Getting Fill: Some Aspects of Construction Fill Acquisition

In our heavy projects with a range of important clients, one of the logistics that sticks out is the use of construction fill to resolve some types of excavation and create the final contours that people want for a plot.

In the earthmoving field, most are familiar with some basic aspects of construction fill and how to acquire it. But there are some particular strategies that can make it easier to meet objectives. 

With that in mind, it’s still useful to talk a little bit about how construction fill is used, and what the standards are. Does it make a difference where you get your construction fill and what’s in it? Yes, it absolutely can. 

Clean Fill and Certified Fill

First of all, you have clean construction fill and you have certified fill. 

Clean fill just means that the fill itself is generally free of contaminants. Allowed materials include concrete, dirt, brick and some other kinds of building materials. Disallowed materials include:


Certain caustic chemicals

Dangerous heavy metals

So from a scientific basis, someone has to evaluate the fill and make sure that it’s generally free of these dangerous elements.

Certified fill is a little different – it has a more rigorous standard and will be more specifically free of a broader range of contaminants.

In other words, one way to think of it is that clean fill is just someone saying that the fill is generally clean, but certified fill is a standard that meets more concrete criteria – no pun intended!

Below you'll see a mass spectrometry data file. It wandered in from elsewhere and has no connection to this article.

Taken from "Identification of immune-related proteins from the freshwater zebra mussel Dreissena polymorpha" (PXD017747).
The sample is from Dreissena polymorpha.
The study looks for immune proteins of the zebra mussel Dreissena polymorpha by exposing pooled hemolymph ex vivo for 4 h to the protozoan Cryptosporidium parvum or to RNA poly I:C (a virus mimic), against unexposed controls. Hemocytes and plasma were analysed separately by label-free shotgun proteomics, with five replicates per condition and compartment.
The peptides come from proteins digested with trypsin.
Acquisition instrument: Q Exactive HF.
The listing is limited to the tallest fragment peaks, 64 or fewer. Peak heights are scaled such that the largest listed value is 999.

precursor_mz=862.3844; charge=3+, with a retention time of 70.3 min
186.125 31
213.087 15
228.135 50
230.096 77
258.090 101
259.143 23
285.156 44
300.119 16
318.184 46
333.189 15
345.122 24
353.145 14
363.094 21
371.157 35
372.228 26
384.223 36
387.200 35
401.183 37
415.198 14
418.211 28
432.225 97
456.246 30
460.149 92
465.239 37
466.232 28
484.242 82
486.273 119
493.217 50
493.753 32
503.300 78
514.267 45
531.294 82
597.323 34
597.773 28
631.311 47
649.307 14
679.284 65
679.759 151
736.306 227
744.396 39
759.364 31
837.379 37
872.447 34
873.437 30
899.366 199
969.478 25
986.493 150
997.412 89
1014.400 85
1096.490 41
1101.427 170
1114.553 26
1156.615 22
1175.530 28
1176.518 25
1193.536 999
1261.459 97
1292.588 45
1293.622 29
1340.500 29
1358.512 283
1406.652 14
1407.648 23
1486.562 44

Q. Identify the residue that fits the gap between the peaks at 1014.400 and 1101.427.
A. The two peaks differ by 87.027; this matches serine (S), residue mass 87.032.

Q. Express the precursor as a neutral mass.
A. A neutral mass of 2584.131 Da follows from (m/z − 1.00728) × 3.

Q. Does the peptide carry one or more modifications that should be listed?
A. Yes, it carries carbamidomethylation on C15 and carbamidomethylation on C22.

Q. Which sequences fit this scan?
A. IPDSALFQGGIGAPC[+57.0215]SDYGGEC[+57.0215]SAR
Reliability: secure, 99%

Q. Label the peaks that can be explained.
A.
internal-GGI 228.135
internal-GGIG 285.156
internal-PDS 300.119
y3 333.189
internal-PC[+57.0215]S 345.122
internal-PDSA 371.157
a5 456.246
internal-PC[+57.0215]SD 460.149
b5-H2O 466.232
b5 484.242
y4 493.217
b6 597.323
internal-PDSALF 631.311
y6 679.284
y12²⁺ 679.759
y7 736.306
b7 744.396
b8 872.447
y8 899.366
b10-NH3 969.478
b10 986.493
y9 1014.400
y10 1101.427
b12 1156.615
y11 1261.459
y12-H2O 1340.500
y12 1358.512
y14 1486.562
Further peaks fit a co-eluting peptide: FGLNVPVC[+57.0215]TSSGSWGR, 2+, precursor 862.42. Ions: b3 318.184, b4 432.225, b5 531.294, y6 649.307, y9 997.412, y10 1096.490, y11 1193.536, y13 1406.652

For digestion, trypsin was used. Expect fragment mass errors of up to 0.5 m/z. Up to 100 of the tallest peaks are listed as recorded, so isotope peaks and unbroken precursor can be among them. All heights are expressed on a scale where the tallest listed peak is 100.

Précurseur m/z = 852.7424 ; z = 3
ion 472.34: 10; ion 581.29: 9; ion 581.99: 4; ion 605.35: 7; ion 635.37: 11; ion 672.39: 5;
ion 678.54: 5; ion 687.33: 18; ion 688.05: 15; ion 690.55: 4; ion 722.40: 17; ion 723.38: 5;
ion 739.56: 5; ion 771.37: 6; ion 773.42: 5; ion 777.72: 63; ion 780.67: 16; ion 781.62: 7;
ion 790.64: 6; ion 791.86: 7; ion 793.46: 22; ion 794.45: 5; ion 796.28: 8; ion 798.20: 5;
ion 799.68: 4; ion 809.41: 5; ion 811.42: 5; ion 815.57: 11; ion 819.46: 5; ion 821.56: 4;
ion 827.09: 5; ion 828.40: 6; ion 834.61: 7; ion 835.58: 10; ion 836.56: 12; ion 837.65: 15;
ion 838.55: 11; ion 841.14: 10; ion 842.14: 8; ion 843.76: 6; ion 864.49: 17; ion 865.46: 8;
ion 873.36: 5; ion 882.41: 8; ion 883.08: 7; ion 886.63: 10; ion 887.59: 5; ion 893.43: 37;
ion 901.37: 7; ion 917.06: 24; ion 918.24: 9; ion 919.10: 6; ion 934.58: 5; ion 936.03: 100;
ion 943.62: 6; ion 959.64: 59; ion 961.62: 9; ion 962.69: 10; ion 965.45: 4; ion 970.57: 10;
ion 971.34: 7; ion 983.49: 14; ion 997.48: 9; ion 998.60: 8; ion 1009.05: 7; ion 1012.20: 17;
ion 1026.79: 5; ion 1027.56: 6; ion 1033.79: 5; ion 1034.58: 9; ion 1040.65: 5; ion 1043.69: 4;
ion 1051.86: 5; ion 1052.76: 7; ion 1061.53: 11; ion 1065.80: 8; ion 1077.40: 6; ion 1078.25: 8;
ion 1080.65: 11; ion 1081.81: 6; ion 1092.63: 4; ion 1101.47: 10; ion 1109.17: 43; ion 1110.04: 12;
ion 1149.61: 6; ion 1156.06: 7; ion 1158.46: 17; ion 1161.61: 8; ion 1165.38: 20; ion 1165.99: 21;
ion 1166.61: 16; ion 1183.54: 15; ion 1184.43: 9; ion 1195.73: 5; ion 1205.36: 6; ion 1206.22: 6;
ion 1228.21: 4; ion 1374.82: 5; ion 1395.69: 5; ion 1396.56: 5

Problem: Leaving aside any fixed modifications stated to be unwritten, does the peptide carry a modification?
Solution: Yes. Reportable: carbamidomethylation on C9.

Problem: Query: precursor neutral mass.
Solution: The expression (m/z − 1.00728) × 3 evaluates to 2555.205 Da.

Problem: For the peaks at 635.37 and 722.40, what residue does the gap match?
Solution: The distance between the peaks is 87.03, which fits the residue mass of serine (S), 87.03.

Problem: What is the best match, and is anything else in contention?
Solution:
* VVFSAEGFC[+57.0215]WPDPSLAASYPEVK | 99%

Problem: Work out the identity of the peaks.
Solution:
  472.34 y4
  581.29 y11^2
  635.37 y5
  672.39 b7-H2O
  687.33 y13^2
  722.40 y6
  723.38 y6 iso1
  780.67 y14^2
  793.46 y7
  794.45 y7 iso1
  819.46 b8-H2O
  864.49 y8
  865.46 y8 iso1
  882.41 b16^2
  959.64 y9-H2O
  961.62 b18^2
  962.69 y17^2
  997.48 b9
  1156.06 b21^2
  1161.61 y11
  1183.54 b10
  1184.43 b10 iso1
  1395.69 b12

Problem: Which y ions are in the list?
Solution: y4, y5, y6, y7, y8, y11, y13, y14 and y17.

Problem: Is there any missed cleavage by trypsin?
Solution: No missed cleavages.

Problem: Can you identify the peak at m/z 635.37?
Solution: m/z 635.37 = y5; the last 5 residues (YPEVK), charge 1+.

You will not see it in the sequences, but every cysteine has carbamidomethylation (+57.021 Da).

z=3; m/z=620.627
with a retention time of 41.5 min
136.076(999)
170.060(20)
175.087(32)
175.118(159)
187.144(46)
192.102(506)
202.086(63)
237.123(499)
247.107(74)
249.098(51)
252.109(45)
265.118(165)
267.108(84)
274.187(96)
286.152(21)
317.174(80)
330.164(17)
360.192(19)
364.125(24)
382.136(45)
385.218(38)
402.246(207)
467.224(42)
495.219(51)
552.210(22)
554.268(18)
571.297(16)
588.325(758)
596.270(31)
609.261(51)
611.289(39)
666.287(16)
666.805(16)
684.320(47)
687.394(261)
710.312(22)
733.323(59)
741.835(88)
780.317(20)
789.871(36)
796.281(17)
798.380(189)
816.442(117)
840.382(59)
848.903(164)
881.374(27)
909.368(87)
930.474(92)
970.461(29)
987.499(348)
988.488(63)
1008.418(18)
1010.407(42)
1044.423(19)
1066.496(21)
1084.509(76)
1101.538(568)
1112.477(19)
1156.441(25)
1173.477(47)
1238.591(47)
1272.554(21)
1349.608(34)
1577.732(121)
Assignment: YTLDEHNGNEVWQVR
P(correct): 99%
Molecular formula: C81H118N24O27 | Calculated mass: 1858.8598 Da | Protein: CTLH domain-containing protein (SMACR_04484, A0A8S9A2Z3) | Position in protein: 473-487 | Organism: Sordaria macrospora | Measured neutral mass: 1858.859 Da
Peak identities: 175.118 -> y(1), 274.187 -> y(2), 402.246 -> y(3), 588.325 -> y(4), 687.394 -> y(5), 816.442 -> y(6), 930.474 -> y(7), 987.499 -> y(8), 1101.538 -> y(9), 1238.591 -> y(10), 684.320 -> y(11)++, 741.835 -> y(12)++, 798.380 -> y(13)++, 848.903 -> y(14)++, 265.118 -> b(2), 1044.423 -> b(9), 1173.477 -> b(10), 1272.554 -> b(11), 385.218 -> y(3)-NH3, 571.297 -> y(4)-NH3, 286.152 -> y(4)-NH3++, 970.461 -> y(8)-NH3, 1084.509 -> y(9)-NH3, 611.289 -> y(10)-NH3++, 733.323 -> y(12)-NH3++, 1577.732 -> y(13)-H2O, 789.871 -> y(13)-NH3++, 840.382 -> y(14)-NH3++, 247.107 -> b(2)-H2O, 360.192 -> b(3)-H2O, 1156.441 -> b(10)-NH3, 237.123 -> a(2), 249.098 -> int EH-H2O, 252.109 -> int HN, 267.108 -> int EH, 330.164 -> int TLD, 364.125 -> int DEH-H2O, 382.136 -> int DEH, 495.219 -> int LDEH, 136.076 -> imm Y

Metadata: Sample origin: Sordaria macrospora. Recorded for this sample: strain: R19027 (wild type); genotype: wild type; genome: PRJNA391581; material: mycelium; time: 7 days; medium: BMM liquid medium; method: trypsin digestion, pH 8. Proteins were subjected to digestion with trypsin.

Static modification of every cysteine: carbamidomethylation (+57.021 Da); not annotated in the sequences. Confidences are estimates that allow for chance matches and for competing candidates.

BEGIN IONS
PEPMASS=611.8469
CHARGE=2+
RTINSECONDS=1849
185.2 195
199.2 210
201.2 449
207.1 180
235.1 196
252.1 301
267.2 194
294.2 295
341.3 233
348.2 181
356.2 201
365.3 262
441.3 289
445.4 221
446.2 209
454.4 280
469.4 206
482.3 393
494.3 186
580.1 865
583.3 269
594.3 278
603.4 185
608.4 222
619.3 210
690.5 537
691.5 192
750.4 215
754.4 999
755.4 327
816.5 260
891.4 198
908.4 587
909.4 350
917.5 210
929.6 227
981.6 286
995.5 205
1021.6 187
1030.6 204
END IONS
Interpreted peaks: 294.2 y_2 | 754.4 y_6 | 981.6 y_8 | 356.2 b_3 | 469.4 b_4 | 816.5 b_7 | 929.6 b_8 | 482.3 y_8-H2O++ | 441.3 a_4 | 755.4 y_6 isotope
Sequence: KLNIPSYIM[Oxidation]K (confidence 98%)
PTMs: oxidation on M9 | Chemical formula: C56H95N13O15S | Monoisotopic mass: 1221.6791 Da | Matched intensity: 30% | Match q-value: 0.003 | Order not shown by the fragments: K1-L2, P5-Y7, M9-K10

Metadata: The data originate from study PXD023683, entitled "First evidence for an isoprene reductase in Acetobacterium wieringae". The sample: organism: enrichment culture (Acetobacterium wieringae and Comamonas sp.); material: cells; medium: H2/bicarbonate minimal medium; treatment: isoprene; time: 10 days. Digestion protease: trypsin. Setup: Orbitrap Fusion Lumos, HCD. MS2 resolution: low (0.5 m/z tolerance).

Getting Fill

In trying to secure construction fill for a site, there’s always the logistical process of transporting that material from its origin to its destination, and getting it integrated into a land contour.

At Griffin, we’ve invested in the kinds of heavy equipment and vehicles necessary to do this efficiently and effectively. Smaller firms that try to haul construction fill in pickup trucks often waste a lot of money, time and effort in doing the kinds of jobs that can be done better with industrial grade equipment and heavy contracting strategy.

In fact, that’s a large part of what we do – working with companies and organizations across Georgia and Florida and the Carolinas, we excel in putting together those heavy projects that can’t just be done with a minimal arsenal of equipment.

Take a look back through the blog to learn more about what we do with our clients and how it benefits taxpayers, residents, businesses and everyone who lives in a given community.